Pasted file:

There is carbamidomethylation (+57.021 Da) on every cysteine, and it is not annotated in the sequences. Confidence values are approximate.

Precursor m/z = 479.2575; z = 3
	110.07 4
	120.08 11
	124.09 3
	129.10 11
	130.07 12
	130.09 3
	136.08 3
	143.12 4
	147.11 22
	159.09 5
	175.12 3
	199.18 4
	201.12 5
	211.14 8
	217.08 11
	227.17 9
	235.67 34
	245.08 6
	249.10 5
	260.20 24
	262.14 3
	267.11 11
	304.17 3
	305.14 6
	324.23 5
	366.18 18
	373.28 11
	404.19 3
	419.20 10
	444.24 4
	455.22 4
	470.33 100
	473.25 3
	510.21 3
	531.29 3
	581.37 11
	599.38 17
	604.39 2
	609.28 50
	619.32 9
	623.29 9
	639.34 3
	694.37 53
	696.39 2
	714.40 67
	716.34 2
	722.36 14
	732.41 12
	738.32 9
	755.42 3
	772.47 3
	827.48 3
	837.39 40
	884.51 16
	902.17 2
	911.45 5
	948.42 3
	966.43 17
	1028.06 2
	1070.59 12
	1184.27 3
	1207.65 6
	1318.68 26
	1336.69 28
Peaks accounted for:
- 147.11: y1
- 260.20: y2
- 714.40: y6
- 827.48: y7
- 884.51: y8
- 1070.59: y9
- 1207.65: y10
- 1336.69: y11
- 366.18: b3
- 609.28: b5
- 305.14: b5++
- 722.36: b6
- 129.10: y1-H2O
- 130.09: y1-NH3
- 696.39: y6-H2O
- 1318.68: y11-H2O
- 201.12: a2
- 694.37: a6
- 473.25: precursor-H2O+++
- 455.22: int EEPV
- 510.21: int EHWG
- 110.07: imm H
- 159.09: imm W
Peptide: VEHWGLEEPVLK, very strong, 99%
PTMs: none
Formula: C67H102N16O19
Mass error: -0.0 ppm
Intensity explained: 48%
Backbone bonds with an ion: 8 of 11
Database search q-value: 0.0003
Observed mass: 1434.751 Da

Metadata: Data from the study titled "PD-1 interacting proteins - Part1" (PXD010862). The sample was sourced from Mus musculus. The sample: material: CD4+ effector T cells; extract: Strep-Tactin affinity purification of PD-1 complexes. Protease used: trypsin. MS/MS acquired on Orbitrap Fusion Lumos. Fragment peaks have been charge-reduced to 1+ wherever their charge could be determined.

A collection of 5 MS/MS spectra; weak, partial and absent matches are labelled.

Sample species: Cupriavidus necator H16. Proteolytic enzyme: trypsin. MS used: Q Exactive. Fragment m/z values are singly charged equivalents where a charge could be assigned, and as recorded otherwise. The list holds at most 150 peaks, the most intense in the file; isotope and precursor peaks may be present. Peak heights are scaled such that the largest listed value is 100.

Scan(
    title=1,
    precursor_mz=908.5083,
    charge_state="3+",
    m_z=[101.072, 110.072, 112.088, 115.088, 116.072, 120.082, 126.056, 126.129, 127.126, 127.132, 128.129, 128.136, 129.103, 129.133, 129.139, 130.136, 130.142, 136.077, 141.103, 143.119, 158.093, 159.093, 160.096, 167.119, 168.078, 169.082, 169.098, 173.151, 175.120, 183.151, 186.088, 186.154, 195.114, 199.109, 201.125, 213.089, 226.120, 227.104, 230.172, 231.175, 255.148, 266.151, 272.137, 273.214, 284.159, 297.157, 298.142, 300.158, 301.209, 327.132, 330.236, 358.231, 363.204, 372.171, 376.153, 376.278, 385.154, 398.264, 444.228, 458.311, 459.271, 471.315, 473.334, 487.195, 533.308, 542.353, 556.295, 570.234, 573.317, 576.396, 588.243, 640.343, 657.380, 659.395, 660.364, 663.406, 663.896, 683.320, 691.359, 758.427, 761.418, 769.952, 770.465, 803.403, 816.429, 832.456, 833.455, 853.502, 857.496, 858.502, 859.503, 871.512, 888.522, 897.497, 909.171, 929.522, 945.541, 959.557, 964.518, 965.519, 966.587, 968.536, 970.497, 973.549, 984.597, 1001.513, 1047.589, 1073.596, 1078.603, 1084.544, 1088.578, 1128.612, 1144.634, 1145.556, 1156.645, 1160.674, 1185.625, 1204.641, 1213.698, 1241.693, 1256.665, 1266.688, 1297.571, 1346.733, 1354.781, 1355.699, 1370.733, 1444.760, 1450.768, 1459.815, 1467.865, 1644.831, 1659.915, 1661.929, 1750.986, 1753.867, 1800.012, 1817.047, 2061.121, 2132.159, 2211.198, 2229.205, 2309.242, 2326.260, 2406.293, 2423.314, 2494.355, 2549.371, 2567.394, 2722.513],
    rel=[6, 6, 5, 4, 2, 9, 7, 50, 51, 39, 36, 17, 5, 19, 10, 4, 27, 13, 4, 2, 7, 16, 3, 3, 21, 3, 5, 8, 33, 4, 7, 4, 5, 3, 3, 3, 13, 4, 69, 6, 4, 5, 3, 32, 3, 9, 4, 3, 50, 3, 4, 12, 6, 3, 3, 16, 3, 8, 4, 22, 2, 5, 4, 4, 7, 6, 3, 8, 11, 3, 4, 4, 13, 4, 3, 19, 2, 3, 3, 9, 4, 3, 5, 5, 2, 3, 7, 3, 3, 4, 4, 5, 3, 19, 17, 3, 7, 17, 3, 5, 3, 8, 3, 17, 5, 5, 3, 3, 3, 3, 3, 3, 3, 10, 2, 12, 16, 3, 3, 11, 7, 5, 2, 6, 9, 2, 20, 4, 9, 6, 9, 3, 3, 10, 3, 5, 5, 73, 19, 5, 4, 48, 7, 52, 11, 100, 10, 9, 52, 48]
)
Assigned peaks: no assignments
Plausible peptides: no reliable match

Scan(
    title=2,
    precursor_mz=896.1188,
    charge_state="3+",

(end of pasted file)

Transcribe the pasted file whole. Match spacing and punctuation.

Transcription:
There is carbamidomethylation (+57.021 Da) on every cysteine, and it is not annotated in the sequences. Confidence values are approximate.

Precursor m/z = 479.2575; z = 3
	110.07 4
	120.08 11
	124.09 3
	129.10 11
	130.07 12
	130.09 3
	136.08 3
	143.12 4
	147.11 22
	159.09 5
	175.12 3
	199.18 4
	201.12 5
	211.14 8
	217.08 11
	227.17 9
	235.67 34
	245.08 6
	249.10 5
	260.20 24
	262.14 3
	267.11 11
	304.17 3
	305.14 6
	324.23 5
	366.18 18
	373.28 11
	404.19 3
	419.20 10
	444.24 4
	455.22 4
	470.33 100
	473.25 3
	510.21 3
	531.29 3
	581.37 11
	599.38 17
	604.39 2
	609.28 50
	619.32 9
	623.29 9
	639.34 3
	694.37 53
	696.39 2
	714.40 67
	716.34 2
	722.36 14
	732.41 12
	738.32 9
	755.42 3
	772.47 3
	827.48 3
	837.39 40
	884.51 16
	902.17 2
	911.45 5
	948.42 3
	966.43 17
	1028.06 2
	1070.59 12
	1184.27 3
	1207.65 6
	1318.68 26
	1336.69 28
Peaks accounted for:
- 147.11: y1
- 260.20: y2
- 714.40: y6
- 827.48: y7
- 884.51: y8
- 1070.59: y9
- 1207.65: y10
- 1336.69: y11
- 366.18: b3
- 609.28: b5
- 305.14: b5++
- 722.36: b6
- 129.10: y1-H2O
- 130.09: y1-NH3
- 696.39: y6-H2O
- 1318.68: y11-H2O
- 201.12: a2
- 694.37: a6
- 473.25: precursor-H2O+++
- 455.22: int EEPV
- 510.21: int EHWG
- 110.07: imm H
- 159.09: imm W
Peptide: VEHWGLEEPVLK, very strong, 99%
PTMs: none
Formula: C67H102N16O19
Mass error: -0.0 ppm
Intensity explained: 48%
Backbone bonds with an ion: 8 of 11
Database search q-value: 0.0003
Observed mass: 1434.751 Da

Metadata: Data from the study titled "PD-1 interacting proteins - Part1" (PXD010862). The sample was sourced from Mus musculus. The sample: material: CD4+ effector T cells; extract: Strep-Tactin affinity purification of PD-1 complexes. Protease used: trypsin. MS/MS acquired on Orbitrap Fusion Lumos. Fragment peaks have been charge-reduced to 1+ wherever their charge could be determined.

A collection of 5 MS/MS spectra; weak, partial and absent matches are labelled.

Sample species: Cupriavidus necator H16. Proteolytic enzyme: trypsin. MS used: Q Exactive. Fragment m/z values are singly charged equivalents where a charge could be assigned, and as recorded otherwise. The list holds at most 150 peaks, the most intense in the file; isotope and precursor peaks may be present. Peak heights are scaled such that the largest listed value is 100.

Scan(
    title=1,
    precursor_mz=908.5083,
    charge_state="3+",
    m_z=[101.072, 110.072, 112.088, 115.088, 116.072, 120.082, 126.056, 126.129, 127.126, 127.132, 128.129, 128.136, 129.103, 129.133, 129.139, 130.136, 130.142, 136.077, 141.103, 143.119, 158.093, 159.093, 160.096, 167.119, 168.078, 169.082, 169.098, 173.151, 175.120, 183.151, 186.088, 186.154, 195.114, 199.109, 201.125, 213.089, 226.120, 227.104, 230.172, 231.175, 255.148, 266.151, 272.137, 273.214, 284.159, 297.157, 298.142, 300.158, 301.209, 327.132, 330.236, 358.231, 363.204, 372.171, 376.153, 376.278, 385.154, 398.264, 444.228, 458.311, 459.271, 471.315, 473.334, 487.195, 533.308, 542.353, 556.295, 570.234, 573.317, 576.396, 588.243, 640.343, 657.380, 659.395, 660.364, 663.406, 663.896, 683.320, 691.359, 758.427, 761.418, 769.952, 770.465, 803.403, 816.429, 832.456, 833.455, 853.502, 857.496, 858.502, 859.503, 871.512, 888.522, 897.497, 909.171, 929.522, 945.541, 959.557, 964.518, 965.519, 966.587, 968.536, 970.497, 973.549, 984.597, 1001.513, 1047.589, 1073.596, 1078.603, 1084.544, 1088.578, 1128.612, 1144.634, 1145.556, 1156.645, 1160.674, 1185.625, 1204.641, 1213.698, 1241.693, 1256.665, 1266.688, 1297.571, 1346.733, 1354.781, 1355.699, 1370.733, 1444.760, 1450.768, 1459.815, 1467.865, 1644.831, 1659.915, 1661.929, 1750.986, 1753.867, 1800.012, 1817.047, 2061.121, 2132.159, 2211.198, 2229.205, 2309.242, 2326.260, 2406.293, 2423.314, 2494.355, 2549.371, 2567.394, 2722.513],
    rel=[6, 6, 5, 4, 2, 9, 7, 50, 51, 39, 36, 17, 5, 19, 10, 4, 27, 13, 4, 2, 7, 16, 3, 3, 21, 3, 5, 8, 33, 4, 7, 4, 5, 3, 3, 3, 13, 4, 69, 6, 4, 5, 3, 32, 3, 9, 4, 3, 50, 3, 4, 12, 6, 3, 3, 16, 3, 8, 4, 22, 2, 5, 4, 4, 7, 6, 3, 8, 11, 3, 4, 4, 13, 4, 3, 19, 2, 3, 3, 9, 4, 3, 5, 5, 2, 3, 7, 3, 3, 4, 4, 5, 3, 19, 17, 3, 7, 17, 3, 5, 3, 8, 3, 17, 5, 5, 3, 3, 3, 3, 3, 3, 3, 10, 2, 12, 16, 3, 3, 11, 7, 5, 2, 6, 9, 2, 20, 4, 9, 6, 9, 3, 3, 10, 3, 5, 5, 73, 19, 5, 4, 48, 7, 52, 11, 100, 10, 9, 52, 48]
)
Assigned peaks: no assignments
Plausible peptides: no reliable match

Scan(
    title=2,
    precursor_mz=896.1188,
    charge_state="3+",